1 of 2
Tom Smart, Deseret Morning News
Elizabeth Bierly tells the rally that the state wrongly accused her of medical neglect.

With cheers, tears, jeers and scripture, parents' rights advocates rallied for the second time this month Friday to demand that the state truly protect children by leaving innocent families alone.

A small crowd, which by the end was stirred up enough to pay an impromptu, technically illegal and ultimately fruitless visit to the offices of the attorney general and the governor, gathered in front of the Capitol to blame the state child welfare system for feeding off the economically downtrodden in the name of protecting children and splitting up many families whose only infraction oftentimes is being poor.

Saying the people at the rally are the true but ignored experts on how the system really is, speakers said parents who have been wrongly accused of child abuse and neglect have found their voice in the wake of the Parker Jensen case, and they aren't going to be quiet any longer.

Bonnie Macri, president of Justice, Economic Dignity and Independence for Women — who recently has been targeted in a child-abuse investigation — said her group has monitored the plight of nearly 300 falsely accused women since April 1999.

The vast majority of cases involve people having their children taken because they are poor and don't meet the personal notion of the ideal family held by "vindictive, ambitious, zealous" attorney general's lawyers and too-young social workers from the state Division of Child and Family Services, Macri said.

"In almost every case, these families could have been helped in the homes" without having their children taken into state custody, she said. "Ultimately, the real victims are always the children."

The state acts too swiftly, too dramatically and can't admit it ever makes a mistake, other speakers said. One mother, who told the crowd she has proof that two of her children were taken July 21, 1998, because she had a dirty house, said the government is making families the newest endangered species in Utah.

The group chanted "give them back" as she finished her remarks.

Other speakers called for a legislative audit of the system and changes in the law so children can only be removed from their homes if a parent has been convicted by a jury of actual child abuse.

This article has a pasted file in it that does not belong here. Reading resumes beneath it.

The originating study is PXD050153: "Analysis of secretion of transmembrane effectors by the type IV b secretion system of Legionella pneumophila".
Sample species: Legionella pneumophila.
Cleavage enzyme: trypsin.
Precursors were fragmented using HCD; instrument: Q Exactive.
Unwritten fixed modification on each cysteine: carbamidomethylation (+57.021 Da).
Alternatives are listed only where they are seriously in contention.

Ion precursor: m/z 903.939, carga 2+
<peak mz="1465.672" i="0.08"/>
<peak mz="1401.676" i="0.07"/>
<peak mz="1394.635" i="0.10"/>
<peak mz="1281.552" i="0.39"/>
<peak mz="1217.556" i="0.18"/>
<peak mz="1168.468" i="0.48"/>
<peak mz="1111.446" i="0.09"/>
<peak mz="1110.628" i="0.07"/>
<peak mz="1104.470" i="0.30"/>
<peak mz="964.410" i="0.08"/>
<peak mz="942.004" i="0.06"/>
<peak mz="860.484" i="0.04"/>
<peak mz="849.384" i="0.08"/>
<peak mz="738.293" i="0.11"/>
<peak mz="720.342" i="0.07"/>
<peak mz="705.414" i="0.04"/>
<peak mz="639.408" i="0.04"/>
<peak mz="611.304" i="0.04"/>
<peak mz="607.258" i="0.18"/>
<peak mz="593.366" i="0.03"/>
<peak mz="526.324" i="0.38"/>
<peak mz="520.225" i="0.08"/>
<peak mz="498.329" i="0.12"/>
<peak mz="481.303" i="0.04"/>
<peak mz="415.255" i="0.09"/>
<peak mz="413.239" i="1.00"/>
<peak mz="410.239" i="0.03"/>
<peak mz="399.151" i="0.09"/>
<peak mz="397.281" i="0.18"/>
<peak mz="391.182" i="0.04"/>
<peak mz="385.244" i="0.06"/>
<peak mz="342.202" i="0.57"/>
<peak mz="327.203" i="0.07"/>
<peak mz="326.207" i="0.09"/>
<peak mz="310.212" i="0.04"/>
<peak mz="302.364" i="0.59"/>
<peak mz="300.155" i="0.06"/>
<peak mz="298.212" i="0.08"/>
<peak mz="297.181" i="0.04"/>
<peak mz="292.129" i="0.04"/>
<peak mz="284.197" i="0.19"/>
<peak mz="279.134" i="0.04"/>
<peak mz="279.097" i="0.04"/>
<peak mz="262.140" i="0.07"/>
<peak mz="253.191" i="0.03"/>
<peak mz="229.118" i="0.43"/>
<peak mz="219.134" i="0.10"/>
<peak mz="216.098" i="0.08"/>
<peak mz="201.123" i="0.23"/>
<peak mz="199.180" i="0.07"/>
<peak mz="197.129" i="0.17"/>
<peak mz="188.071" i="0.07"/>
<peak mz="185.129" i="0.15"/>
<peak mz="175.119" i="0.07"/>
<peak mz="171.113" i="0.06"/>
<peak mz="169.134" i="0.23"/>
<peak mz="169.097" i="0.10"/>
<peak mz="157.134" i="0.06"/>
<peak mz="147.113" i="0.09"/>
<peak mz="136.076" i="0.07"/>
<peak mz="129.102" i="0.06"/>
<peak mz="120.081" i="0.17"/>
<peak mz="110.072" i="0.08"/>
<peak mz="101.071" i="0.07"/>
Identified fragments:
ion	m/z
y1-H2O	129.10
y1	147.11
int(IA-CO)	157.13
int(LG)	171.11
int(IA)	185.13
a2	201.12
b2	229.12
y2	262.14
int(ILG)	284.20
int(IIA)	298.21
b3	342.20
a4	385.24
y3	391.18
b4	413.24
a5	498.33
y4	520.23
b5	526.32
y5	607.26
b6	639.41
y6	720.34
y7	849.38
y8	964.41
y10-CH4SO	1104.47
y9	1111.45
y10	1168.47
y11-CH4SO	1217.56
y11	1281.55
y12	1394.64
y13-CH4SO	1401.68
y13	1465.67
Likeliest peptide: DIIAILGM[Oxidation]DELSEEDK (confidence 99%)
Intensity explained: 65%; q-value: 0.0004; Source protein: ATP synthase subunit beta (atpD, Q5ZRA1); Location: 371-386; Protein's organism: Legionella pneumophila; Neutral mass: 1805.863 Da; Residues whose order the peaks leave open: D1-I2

Elizabeth Bierly, a mother of four who had two of her children removed three years ago and whose situation prompted the rally, said the system wrongly accused her of medical neglect, took her diabetic but healthy son and let his disease get out of control to the point he had to be hospitalized twice. The Attorney General's Office took her completely healthy daughter without warrant, claiming she was a sibling at risk, Bierly said.

The assistant attorney general in the case has said laws and procedures in Bierly's case were followed to the letter. Caseworkers and supervisors for DCFS say there was sufficient cause to remove the son in the beginning but the situation escalated quickly and possibly unnecessarily into an ordeal for the family and the agencies involved.

Kirk Torgensen, chief deputy in the state Attorney General's Office, said the system, like any other human endeavor, can make mistakes. "I tell people all the time that there can be disagreements about what's best for a child. But at least 98 percent of the time, the system works. And in the two years I've been looking into cases, I have yet to see one where removal wasn't in the best interest of the child."

Other child protection workers say parents who were endangering their children are jumping on the Jensen bandwagon and trying to demonize the only true child advocates the state has.

Setting aside a sign that read, "If the state would have taken Elizabeth Smart it would have been legal," her two grown sons and her daughter's father standing nearby, Bierly told the crowd, sometimes tearfully, that people in the system have admitted that mistakes were made in her case but no one will do anything to rectify the situation and return her children, even though they have the power to do so.

Daniel Newby of the new parents' rights group Accountability Utah said Bierly's case is one of the many "shocking indicators that we have stopped watching the shop for too long." Newby called on Utahns, particularly Utah fathers, to throw out the governor, legislators and every bureaucrat who refuses to stand up and fight for families.

Terry Trease, also of Accountability Utah, said the rallies and movement's momentum will continue to grow because "the government absolutely won't listen to the people."

The loudest endorsement from the crowd came when the final speaker, invoking the New Testament, suggested government operatives who would unjustifiably remove children "tie a millstone around their necks, then cast yourself into the sea."

Moving inside, the group attempted to confront Attorney General Mark Shurtleff but were ultimately met with an assistant who attempted to field accusations. Gov. Mike Leavitt's assistant Rich McKeown did the same a few minutes later.


E-mail: jthalman@desnews.com